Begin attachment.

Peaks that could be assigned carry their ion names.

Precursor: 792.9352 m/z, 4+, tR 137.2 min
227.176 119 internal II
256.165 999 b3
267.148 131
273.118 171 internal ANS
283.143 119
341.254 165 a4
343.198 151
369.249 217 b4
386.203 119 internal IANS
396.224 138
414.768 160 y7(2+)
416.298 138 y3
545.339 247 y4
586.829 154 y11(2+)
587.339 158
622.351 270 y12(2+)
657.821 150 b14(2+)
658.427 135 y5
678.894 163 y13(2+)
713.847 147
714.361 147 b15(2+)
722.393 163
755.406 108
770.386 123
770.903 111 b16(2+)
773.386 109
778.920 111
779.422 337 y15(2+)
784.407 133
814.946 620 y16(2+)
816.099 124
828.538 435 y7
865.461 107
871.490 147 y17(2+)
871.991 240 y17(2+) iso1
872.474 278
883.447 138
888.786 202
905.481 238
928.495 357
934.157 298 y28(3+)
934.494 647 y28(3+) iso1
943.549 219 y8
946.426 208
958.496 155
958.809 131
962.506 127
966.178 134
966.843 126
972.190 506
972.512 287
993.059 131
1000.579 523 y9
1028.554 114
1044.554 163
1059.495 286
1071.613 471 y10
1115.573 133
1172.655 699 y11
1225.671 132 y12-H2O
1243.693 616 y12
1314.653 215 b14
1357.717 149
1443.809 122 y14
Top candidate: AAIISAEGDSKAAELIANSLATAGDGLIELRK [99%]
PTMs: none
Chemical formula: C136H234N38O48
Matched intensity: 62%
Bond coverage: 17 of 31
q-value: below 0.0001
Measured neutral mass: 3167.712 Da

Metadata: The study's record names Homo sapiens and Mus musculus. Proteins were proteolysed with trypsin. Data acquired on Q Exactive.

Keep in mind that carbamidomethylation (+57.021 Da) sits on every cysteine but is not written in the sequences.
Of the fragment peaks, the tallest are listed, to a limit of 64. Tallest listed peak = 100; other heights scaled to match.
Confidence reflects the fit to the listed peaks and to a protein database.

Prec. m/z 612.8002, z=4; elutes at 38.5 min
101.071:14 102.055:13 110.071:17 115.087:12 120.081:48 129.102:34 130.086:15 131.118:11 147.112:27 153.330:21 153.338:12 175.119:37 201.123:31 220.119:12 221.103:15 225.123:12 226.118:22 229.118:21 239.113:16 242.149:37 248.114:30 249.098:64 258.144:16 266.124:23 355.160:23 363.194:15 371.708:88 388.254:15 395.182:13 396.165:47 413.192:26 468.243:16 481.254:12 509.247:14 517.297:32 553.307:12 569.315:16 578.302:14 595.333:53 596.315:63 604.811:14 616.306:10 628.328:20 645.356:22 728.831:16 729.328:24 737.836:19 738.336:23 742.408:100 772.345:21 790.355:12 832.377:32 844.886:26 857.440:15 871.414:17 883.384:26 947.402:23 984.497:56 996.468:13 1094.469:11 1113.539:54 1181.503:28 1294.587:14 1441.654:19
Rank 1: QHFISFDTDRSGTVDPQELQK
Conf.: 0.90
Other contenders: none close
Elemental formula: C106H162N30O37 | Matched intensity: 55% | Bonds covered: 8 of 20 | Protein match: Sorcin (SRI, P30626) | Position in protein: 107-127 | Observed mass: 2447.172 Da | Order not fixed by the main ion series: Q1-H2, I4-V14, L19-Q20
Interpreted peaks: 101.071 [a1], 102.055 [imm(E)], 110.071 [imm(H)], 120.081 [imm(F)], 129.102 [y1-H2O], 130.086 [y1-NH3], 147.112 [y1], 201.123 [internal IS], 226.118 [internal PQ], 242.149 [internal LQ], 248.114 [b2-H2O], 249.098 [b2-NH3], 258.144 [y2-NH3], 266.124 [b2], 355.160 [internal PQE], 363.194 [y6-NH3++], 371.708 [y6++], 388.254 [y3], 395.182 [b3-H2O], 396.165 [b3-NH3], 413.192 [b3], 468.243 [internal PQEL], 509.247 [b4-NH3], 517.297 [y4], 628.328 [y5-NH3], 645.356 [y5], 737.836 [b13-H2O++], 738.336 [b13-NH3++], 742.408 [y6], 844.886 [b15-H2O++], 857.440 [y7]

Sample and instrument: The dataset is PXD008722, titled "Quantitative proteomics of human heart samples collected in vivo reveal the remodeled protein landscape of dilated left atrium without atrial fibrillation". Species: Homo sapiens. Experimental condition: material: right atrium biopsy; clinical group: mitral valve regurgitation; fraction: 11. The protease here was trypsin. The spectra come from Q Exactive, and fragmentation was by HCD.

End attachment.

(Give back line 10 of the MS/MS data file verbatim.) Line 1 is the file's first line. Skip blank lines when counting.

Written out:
369.249 217 b4